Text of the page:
The first big, fat joke is Senator Bong Revilla when he condemned Hayden Jr. in his privilege speech on May 19 saying "Ang tinutukoy ko po ay si Dr. Hayden Kho who is a pervert of the highest kind, a predator who has no conscience nor respect for women". This could have been a powerful statement had it not come from a person also known as a womanizer. Isn't he showing "no conscience nor respect" for his wife too?

The next joke is on Hayden. when he said "Condemn the sin, not the sinner". So Hayden are trying to say, your sin should be the one held accountable? If that is your rationale then dapat walang mga tao sa mga kulungan. Ganon?

The third joke is Mrs. Irene Kho (Hayden's mom) when she accused Manay Lolit Solis, Senator Revilla Jr., Katrina Halili and even GABRIELA (a militant group helping abused women). It was like she's saying everybody is at fault except her son. She even paints a picture of her Hayden Jr. as “matino, mabait, and disente.” Naku naman Mrs. Kho ikaw yata ang lulong sa droga.

Another joke is Ruffa Mae Quinto who is obviously a participant in one of Hayden's 40 sex videos. Pero cge lang deny to the death pa rin albeit the fact that pictures or even videos of them are floating on the internet. Maybe she's still waiting for their "indie film" to be popularized. Todo na 'to!

And the final joke as of this afternoon was a nasty prank when Hayden Kho Jr. is attending the Senate Hearing and all of a sudden an ex cop identified as Abner Afuang splashed water all over him. He was arrested for this. Kho's lawyers then took this as a chance to reiterate their petition to make the hearing "closed-doors" arguing that their client is also a victim of public hatred and shock. But he should not be shielded from this. In fact, this is the least that he has to go through. This is also a result of his own doing. He may not be responsible for spreading the video but he shouldn't have taken it in the first place.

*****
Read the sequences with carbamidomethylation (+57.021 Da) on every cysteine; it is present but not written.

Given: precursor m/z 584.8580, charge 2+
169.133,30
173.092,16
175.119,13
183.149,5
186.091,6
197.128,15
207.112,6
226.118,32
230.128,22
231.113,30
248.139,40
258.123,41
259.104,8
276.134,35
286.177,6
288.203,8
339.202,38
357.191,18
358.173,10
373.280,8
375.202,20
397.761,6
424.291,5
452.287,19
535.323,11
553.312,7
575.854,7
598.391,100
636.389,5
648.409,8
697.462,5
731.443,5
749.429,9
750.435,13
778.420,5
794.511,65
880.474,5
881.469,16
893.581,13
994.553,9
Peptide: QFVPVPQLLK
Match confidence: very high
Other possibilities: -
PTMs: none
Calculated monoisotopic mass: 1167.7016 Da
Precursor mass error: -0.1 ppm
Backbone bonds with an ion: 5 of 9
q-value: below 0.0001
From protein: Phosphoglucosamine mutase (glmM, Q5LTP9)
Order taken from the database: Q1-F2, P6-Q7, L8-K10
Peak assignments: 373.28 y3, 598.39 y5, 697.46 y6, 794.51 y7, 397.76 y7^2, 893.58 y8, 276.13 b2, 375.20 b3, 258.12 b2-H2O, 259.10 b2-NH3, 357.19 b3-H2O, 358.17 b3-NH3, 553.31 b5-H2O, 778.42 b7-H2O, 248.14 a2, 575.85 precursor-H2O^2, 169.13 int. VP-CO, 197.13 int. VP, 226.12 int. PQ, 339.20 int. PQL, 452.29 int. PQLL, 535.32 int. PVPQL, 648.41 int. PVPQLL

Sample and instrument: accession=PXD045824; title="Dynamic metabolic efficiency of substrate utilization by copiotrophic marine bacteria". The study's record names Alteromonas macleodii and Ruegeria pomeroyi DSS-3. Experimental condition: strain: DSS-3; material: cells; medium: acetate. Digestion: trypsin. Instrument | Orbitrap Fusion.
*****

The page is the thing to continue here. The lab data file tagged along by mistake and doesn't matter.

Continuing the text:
Thursday, May 14, 2009

Aling Dionesia, the Pambansang Nanay

The Pambansang Nanay, Aling Dionesia is celebrating her 60th birthday today with a debut theme- complete with 18, wishes, 18 Roses, 18 candles, 18 wishes and a 4-tiered fondant cake.

With the Pambansang Kamao's recent astounding victory, his mom, Aling Dionesia dubbed as the Pambansang Nanay has been every bit a part of his fame and glory. And she seems to be the one who's enjoying it the most.

Is it just me or does she really seem to be bordering on her "nutsy" side lately? Maybe she also took a punch from Hatton straight in the head(LOL!) I mean I understand that she was deprived of life's luxuries earlier in her life- and in fact I'm happy with all that she's enjoying right now especially after all the hardship they went through. But she seems to be taking all the attention a little too seriously. Well maybe she really deserves the fame and glory. After all she said "kung walang Pambansang Nanay, walang Pambansang Kamao". Well, there you have it. Very well said from the new "Pambansang Madam".